High-strength and lightweight materials

Materials with controlled architectures at the nanometer scale can have dramatically improved optical, mechanical, and transport properties compared to their bulk counterparts. However, it has been difficult to maintain nanoscale control of material architecture for samples larger than cm². We seek to use a combination of self-assembly and scalable manufacturing technologies to enable manufacturing of m² of material while controlling nanoscale geometry and chemistry.

High-strength nanostructured cellular solids

We have developed a nickel-based cellular material which has the strength of titanium and the density of water (Fig. 1). The material’s strength arises from size-dependent strengthening of load-bearing nickel struts whose diameter is as small as 17 nm and whose 8 GPa yield strength exceeds that of bulk nickel by up to 4X (Fig. 2). The mechanical properties of this material can be controlled by varying the nanometer-scale geometry, with strength varying over the range 90–880 MPa, modulus varying over the range 14–116 GPa, and density varying over the range 880–14500 kg/m3 (Fig. 3). We refer to this material as a “metallic wood,” because it has the high mechanical strength and chemical stability of metal, as well as a density close to that of natural materials such as wood. In addition, its cellular nature allows for future multifunctional material integration.

Figure 1
Figure 1: Overview of metallic wood. (a) The fabrication process for a unit cell of the nickel inverse opal material. (bg) Cross section SEM images of nickel inverse opal material. (b,c) A nickel inverse opal with no coating. (d,e) A nickel inverse opal material with a 21 nm coating of additional electrodeposited nickel. (f) A nickel inverse opal material with a 25 nm coating of additional electrodeposited rhenium-nickel. (g) A closer image of one of the struts in (f). (h) A 2 cm2 nickel inverse opal material with 500 nm pores and 15 µm thickness grown on a gold/chromium coated glass slide. (i) A nickel inverse opal material with 300 nm pores grown on gold/chromium coated 20 µm thick polyimide. From ref. [18]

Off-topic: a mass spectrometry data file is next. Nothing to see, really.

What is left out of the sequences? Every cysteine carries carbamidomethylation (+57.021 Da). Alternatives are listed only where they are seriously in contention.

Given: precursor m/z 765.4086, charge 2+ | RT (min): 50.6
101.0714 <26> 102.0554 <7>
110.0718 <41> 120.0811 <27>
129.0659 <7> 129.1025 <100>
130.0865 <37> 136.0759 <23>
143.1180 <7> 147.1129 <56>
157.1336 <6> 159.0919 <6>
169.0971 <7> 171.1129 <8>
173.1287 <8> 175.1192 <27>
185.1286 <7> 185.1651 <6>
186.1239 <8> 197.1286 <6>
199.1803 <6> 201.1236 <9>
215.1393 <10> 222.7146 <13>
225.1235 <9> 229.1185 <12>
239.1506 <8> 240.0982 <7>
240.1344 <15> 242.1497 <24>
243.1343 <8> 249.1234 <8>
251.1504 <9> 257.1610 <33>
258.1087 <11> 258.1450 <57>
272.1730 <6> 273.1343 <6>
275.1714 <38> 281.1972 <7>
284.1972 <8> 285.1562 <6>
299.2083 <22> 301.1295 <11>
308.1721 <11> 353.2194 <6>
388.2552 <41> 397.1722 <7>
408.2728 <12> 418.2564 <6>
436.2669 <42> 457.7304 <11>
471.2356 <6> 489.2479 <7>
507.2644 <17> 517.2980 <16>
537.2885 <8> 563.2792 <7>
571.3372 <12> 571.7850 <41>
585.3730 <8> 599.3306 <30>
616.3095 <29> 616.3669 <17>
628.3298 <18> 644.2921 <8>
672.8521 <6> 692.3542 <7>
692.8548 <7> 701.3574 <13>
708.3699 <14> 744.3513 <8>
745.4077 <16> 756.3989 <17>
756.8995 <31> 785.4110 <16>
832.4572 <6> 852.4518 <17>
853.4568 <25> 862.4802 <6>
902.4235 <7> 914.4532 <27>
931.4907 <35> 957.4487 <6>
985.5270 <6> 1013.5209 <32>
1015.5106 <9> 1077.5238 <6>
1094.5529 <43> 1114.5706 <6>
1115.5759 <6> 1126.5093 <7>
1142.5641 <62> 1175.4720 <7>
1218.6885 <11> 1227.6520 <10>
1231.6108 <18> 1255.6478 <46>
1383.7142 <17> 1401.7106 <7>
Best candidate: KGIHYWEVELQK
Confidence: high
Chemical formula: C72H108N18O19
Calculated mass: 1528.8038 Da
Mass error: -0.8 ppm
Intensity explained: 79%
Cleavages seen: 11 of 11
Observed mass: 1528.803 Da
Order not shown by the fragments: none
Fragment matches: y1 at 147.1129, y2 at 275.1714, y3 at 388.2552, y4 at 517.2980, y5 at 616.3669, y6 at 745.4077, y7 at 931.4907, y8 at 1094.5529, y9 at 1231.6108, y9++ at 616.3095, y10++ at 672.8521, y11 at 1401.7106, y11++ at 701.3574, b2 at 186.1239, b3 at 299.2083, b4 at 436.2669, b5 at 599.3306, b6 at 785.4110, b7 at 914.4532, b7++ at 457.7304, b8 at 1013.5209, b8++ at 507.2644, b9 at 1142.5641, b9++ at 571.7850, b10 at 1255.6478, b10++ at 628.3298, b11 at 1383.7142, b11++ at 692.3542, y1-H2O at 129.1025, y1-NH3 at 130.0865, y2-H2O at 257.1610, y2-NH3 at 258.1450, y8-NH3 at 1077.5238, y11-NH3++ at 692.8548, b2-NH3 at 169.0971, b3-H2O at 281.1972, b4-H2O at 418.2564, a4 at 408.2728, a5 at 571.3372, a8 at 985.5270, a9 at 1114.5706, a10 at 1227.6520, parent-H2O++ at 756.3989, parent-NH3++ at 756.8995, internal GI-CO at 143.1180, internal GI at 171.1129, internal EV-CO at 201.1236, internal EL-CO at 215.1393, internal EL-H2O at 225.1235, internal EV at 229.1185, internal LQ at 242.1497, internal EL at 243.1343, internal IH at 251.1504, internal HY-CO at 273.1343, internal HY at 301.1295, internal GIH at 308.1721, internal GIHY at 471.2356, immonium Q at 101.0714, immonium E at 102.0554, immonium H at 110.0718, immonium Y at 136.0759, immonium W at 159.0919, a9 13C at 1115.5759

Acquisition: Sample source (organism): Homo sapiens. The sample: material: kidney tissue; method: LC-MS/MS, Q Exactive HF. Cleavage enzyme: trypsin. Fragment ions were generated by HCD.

Figure 3
Figure 2: Mechanical measurements. (a) SEM images of inverse opal micropillars with 500 nm pores, before and after compression testing. The uncoated sample is 84% porous and the 19 nm nickel coated sample is 58% porous. Failure occurs in the [111] direction, parallel to the compression axis. Scale bars are 3 µm. (b) Engineering stress, σ*, versus engineering strain for micropillars under compression. The nickel sample is bulk electroplated nickel. (c) Strut yield strength, σy, as a function of strut diameter, d, for nickel inverse opal materials with 260, 500, and 930 nm pores. Blue data are nickel inverse opals measured with micropillar compression tests. Green data are nickel inverse opals measured with nanoindentation. Orange data are 500 nm pore nickel inverse opals coated with 19 and 33 nm of additional nickel. Shaded regions represent standard deviations. The fit line was only applied to nickel samples with no coatings. From ref. [18]

Figure 3: Metallic wood compared to other engineering materials. Ashby plot of material strength, calculated at a 0.2% strain offset, versus density for the fabricated materials and several reference materials. For comparison, common Ti, Al, Ni, and Fe high strength alloys are labeled as follows 1 – CP Ti, 2 – 2024-T4, 3 – Inconel 718, 4 – 7075-T6, 5 – HSSS steel, 6 – Ti-6Al-4V, 7 – Ti-10V-2Fe-3Al. Error bars show standard deviations. From ref. [18]

Understanding how cracks form in self-assembled particles

Cracking in the drying opal templates used to fabricate inverse opals, however, is a major hindrance to the use of self-assembled nanolattices for practical and fundamental studies. In work published in ref. [25], we conduct desiccation experiments on polystyrene particle opals self-assembled on indium-tin-oxide coated substrates to study their fracture mechanisms, which we describe using an energy-conservation fracture model. The model incorporates film yielding, particle order, and interfacial friction to explain several experimental observations, including thickness-dependent crack spacings, cracking stresses, and order-dependent crack behavior. Guided by this model, we are the first to fabricate 120 μm thick free-standing metallic inverse opals. This work improves our understanding of fracture mechanics in drying particle films, provides guidelines to reduce crack formation in opal templates, and enables the fabrication of free-standing large-area single-crystal inverse opals.